Moving Data - Algorithmica

# Moving Data

If you took some time to study the reference, you may have noticed that there are essentially two major groups of vector operations:

1. Instructions that perform some elementwise operation (+, *, <, acos, etc.).
2. Instructions that load, store, mask, shuffle, and generally move data around.

While using the elementwise instructions is easy, the largest challenge with SIMD is getting the data in vector registers in the first place, with low enough overhead so that the whole endeavor is worthwhile.

Operations of reading and writing the contents of a SIMD register into memory have two versions each: load / loadu and store / storeu. The letter “u” here stands for “unaligned.” The difference is that the former ones only work correctly when the read / written block fits inside a single cache line (and crash otherwise), while the latter work either way, but with a slight performance penalty if the block crosses a cache line.

Sometimes, especially when the “inner” operation is very lightweight, the performance difference becomes significant (at least because you need to fetch two cache lines instead of one). As an extreme example, this way of adding two arrays together:

for (int i = 3; i + 7 < n; i += 8) {
_mm256_storeu_si256((__m256i*) &c[i], z);
}


…is ~30% slower than its aligned version:

for (int i = 0; i < n; i += 8) {
_mm256_store_si256((__m256i*) &c[i], z);
}


In the first version, assuming that arrays a, b and c are all 64-byte aligned (the addresses of their first elements are divisible by 64, and so they start at the beginning of a cache line), roughly half of reads and writes will be “bad” because they cross a cache line boundary.

Note that the performance difference is caused by the cache system and not by the instructions themselves. On most modern architectures, the loadu / storeu intrinsics should be equally as fast as load / store given that in both cases the blocks only span one cache line. The advantage of the latter is that they can act as free run time assertions that all reads and writes are aligned.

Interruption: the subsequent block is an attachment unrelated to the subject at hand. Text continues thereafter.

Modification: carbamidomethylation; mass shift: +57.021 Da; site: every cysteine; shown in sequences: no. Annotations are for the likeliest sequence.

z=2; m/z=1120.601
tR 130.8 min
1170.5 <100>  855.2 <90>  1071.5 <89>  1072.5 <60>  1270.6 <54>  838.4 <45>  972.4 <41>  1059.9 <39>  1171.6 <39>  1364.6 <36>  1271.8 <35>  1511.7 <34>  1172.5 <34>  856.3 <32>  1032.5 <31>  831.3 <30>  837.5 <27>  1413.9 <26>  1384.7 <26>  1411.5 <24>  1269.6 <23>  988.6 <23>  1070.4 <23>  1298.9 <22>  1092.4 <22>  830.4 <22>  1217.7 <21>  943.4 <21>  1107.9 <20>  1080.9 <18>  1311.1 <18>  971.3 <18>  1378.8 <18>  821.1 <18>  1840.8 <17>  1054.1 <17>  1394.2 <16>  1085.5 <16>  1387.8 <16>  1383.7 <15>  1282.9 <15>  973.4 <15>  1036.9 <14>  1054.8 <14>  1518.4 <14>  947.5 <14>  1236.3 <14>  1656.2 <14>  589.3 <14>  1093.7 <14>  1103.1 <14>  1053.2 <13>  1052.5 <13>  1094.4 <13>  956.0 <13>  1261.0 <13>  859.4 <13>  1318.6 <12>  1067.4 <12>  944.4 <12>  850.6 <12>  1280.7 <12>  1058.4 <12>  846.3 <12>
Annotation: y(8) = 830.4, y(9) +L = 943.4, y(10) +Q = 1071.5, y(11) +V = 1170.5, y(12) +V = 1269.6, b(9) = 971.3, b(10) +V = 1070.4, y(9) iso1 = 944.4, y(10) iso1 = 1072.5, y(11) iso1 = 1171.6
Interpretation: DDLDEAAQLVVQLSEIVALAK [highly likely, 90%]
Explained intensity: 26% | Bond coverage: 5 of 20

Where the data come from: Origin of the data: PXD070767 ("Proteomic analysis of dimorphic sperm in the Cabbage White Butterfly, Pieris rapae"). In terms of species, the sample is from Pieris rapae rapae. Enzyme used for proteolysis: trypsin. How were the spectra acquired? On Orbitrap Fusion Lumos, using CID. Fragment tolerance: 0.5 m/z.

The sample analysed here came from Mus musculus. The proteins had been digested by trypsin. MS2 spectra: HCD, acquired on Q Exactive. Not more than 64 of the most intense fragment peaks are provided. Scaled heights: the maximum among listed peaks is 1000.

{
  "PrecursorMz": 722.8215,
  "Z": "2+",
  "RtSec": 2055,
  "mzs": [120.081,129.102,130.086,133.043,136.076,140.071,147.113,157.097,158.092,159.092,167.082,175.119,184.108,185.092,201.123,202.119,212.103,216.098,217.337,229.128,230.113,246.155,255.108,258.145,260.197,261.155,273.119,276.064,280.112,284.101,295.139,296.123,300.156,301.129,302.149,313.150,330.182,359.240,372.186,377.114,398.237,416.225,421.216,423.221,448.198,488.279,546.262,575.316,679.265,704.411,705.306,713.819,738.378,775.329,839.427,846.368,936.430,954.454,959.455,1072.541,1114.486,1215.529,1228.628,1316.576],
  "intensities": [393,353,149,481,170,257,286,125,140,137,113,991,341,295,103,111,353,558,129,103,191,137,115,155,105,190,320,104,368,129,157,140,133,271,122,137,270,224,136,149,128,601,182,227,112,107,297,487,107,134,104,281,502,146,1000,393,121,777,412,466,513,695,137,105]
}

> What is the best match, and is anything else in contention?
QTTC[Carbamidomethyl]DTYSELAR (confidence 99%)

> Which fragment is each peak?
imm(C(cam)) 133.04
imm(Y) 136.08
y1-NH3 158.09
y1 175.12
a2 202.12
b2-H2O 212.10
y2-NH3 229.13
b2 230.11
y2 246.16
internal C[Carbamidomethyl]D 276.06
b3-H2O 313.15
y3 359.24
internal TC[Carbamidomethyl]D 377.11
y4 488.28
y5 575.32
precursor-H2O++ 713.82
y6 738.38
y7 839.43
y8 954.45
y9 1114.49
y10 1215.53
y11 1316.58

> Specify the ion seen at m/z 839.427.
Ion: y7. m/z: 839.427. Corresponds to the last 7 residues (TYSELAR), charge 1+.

This makes it important to properly align arrays and other data on allocation, and it is also one of the reasons why compilers can’t always auto-vectorize efficiently. For most purposes, we only need to guarantee that any 32-byte SIMD block will not cross a cache line boundary, and we can specify this alignment with the alignas specifier:

alignas(32) float a[n];

for (int i = 0; i < n; i += 8) {
// ...
}


The built-in vector types already have corresponding alignment requirements and assume aligned memory reads and writes — so you are always safe when allocating an array of v8si, but when converting it from int* you have to make sure it is aligned.

Similar to the scalar case, many arithmetic instructions take memory addresses as operands — vector addition is an example — although you can’t explicitly use it as an intrinsic and have to rely on the compiler. There are also a few other instructions for reading a SIMD block from memory, notably the non-temporal load and store operations that don’t lift accessed data in the cache hierarchy.

### #Register Aliasing

The first SIMD extension, MMX, started quite small. It only used 64-bit vectors, which were conveniently aliased to the mantissa part of a 80-bit float so that there is no need to introduce a separate set of registers. As the vector size grew with later extensions, the same register aliasing mechanism used in general-purpose registers was adopted for the vector registers to maintain backward compatibility: xmm0 is the first half (128 bits) of ymm0, xmm1 is the first half of ymm1, and so on.

This feature, combined with the fact that the vector registers are located in the FPU, makes moving data between them and the general-purpose registers slightly complicated.

### #Extract and Insert

To extract a specific value from a vector, you can use _mm256_extract_epi32 and similar intrinsics. It takes the index of the integer to be extracted as the second parameter and generates different instruction sequences depending on its value.